Take the case of seven solar photovoltaic projects of 5MW each in Askandra village; Lanco is the EPC contractor for all of them. NVVN encashed the bank guarantee of three of them because they were commissioned a day after the deadline of January 9. The remaining four were commissioned between January 7 and 9, according to Rajasthan Renewable Energy Corporation (RREC). The Rajasthan Discoms Power Procurement Centre (RDPPC), the nodal agency for the state discoms, issues a commissioning certificate to a 5 MW plant “only when it is operational to feed the full 5 MW into the grid”, says its chief engineer N M Chauhan. Going by RREC and RDPPC claims, all the seven solar projects in Askandra have been commissioned to produce a total of 35 MW.

But a closer look reveals a different picture. When Down To Earth (DTE) visited Askandra on February 12, a month after the commissioning deadline, it found that less than half the works seemed complete. It was past the second penalty period, meaning NVVN should have encashed the next part of the bank guarantees. These seven project sites are located cheek by jowl in an area of 49.5 hectares. There were no sign boards to distinguish one site from the other. Solar panels were fully installed and connected only at two sites. In the remaining five sites, they were either being connected to inverters or the inverters were being connected to transformers. Two sites had only metal poles sticking out of the ground. A site engineer said, “a lot of work remains. We are only feeding 10-20 per cent of the commissioned capacity of 35 MW.”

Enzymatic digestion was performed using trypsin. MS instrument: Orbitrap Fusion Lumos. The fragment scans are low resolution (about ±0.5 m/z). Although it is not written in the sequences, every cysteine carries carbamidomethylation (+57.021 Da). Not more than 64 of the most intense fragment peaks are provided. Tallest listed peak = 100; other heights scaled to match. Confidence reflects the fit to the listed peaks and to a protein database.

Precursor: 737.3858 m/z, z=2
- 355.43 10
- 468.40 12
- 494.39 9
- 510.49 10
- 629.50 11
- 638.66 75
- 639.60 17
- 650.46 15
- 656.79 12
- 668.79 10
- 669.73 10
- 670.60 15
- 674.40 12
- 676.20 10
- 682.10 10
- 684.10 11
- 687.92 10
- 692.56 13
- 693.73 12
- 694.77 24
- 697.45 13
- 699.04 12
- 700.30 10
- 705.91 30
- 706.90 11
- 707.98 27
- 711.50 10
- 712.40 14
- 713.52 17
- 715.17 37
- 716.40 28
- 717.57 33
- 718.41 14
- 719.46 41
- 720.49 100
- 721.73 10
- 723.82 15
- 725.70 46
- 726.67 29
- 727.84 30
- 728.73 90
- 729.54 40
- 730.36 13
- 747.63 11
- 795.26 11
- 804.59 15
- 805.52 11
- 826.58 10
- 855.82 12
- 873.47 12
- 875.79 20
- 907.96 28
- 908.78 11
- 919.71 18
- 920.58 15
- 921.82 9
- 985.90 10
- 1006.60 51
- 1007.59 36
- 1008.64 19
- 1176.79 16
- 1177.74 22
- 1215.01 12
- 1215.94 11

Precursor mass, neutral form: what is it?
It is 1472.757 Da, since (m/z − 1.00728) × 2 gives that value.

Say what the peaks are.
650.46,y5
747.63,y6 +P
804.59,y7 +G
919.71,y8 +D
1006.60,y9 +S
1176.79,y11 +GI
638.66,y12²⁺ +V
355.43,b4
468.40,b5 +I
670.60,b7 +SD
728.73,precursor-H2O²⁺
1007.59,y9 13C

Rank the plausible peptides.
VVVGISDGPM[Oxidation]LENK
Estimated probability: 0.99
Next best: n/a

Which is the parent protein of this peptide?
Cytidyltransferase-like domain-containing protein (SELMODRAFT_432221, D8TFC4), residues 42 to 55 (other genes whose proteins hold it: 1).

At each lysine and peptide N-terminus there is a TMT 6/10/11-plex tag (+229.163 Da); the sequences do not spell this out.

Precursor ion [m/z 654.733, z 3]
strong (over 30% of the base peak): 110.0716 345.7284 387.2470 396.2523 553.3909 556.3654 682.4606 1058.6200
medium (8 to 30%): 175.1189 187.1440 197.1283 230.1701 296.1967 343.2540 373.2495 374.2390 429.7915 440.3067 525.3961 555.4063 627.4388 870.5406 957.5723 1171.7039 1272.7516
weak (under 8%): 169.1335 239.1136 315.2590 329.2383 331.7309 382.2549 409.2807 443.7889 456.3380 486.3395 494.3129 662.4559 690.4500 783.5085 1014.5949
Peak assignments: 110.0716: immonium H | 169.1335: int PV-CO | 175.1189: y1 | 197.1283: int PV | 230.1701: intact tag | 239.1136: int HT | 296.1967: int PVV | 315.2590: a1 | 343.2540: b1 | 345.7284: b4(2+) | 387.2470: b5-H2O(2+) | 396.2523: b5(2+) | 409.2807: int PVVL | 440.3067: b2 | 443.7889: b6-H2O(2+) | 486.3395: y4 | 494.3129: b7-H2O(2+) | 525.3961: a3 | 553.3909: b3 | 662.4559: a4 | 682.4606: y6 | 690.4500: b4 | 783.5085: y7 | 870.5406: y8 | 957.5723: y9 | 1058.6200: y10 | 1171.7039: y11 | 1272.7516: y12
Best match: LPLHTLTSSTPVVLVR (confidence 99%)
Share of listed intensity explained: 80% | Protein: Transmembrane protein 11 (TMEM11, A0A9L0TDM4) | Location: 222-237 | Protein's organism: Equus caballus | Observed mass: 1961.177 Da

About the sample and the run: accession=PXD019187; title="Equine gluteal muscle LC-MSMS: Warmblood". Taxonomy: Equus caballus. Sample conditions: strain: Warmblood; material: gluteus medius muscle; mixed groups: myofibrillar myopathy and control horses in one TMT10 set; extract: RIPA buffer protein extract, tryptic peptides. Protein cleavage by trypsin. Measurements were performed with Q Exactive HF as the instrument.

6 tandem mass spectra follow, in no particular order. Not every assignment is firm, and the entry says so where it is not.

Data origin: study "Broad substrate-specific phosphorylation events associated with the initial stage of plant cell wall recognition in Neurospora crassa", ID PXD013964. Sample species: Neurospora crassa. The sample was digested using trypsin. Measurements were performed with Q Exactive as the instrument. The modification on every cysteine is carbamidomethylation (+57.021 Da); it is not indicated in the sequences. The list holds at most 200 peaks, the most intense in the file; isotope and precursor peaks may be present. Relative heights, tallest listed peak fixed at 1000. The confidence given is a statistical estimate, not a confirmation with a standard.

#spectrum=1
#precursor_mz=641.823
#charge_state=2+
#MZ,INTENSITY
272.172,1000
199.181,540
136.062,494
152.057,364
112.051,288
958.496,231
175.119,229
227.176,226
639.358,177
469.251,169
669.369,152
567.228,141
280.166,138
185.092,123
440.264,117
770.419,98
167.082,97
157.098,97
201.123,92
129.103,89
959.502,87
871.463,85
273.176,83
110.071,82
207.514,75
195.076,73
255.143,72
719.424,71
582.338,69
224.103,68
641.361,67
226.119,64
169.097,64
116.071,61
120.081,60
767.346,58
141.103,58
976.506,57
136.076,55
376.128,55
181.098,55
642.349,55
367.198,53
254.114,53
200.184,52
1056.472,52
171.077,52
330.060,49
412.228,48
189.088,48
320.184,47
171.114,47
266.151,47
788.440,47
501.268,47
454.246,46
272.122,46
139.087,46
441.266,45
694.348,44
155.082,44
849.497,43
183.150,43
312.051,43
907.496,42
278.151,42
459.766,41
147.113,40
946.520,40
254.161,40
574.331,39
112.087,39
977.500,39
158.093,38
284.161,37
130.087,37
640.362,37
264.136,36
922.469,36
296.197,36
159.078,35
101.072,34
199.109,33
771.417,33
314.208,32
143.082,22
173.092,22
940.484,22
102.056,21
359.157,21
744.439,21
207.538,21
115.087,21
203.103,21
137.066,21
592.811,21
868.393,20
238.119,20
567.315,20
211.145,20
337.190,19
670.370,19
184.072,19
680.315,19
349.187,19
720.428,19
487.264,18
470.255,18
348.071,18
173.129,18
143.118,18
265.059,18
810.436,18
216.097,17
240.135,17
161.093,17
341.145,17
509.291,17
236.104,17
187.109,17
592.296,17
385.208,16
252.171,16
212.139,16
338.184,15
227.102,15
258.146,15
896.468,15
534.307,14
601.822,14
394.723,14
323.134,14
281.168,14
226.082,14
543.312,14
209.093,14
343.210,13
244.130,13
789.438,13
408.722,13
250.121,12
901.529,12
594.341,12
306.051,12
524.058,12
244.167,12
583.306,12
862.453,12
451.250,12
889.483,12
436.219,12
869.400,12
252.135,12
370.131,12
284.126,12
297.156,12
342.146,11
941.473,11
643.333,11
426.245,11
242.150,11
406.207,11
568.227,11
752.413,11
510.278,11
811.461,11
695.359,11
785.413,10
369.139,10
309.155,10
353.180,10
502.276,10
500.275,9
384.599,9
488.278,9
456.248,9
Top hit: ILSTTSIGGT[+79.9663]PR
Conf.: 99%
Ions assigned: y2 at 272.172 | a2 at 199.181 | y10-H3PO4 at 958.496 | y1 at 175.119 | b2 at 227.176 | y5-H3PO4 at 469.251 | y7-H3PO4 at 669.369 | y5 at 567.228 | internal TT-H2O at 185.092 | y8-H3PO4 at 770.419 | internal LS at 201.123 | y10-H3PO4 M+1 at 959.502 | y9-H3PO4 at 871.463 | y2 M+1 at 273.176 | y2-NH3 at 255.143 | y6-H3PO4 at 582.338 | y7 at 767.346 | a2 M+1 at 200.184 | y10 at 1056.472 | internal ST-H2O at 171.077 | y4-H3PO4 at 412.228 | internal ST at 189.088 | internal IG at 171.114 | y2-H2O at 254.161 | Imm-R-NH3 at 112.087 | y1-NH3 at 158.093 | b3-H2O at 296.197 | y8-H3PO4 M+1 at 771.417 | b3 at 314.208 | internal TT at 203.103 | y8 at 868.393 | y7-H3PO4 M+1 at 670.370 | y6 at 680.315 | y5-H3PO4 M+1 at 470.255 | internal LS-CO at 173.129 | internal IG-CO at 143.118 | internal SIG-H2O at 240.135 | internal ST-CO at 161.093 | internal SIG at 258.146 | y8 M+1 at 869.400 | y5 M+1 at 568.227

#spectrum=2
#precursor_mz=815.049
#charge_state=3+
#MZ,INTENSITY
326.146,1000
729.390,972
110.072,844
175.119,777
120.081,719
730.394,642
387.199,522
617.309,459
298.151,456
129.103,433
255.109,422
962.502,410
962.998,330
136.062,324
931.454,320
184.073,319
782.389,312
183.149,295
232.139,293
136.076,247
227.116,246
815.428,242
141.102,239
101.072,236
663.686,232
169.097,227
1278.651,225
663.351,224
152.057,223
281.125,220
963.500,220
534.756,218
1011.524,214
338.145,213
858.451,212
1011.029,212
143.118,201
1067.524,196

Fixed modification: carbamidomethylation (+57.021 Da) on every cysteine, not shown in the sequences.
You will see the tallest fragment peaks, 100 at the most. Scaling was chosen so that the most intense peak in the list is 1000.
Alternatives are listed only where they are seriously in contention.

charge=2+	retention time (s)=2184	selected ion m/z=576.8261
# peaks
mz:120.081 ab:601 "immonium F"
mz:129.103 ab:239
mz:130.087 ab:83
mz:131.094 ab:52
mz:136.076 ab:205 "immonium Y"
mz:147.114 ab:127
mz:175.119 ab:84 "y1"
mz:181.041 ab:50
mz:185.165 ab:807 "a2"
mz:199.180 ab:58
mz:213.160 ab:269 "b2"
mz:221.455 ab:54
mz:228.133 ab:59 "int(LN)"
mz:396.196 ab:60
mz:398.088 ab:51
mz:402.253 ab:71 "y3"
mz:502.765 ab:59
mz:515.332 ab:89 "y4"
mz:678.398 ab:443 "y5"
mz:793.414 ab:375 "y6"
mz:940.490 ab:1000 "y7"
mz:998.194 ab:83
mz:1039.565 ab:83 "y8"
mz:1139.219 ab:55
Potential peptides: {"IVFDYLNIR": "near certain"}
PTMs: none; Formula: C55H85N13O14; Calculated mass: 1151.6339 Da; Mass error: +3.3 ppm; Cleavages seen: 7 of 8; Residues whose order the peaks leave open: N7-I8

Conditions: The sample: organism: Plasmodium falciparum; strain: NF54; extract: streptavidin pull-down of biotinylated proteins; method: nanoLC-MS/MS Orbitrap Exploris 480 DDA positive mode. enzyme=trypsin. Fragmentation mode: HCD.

Even the grid sub-station to which these seven projects are supposed to be connected is not complete. “Fifty per cent of the work remains,” said Dheeraj Singh, engineer at the sub-station.

Vijendra Panchal, Lanco’s site head at Askandra, said all the seven plants are operational and are feeding the 33 kv grid sub-station at Ajasar village, 8km away. A visit to Ajasar belied this claim. “No, they are not feeding our grid,” said B R Vishnoi, assistant engineer of the Ajasar grid sub-station. DTE found that Lanco is feeding the sub-station at Chandsar village, 3 km from Ajasar. The meter reading taken from the 33 kv Chandsar grid sub-station confirmed how little power these seven sites are generating. “Lanco’s seven plants in Askandra have fed only 65,385 kwh power in a month,” said Vishnoi who also looks after Chandsar sub-station. This is only 1.3 per cent of the promised output, and just enough for 210 households. If the plants were functioning at full capacity they can meet the needs of 15,800 households. What’s more, Lanco has taken 4,042 kwh from the grid station to power its site at night.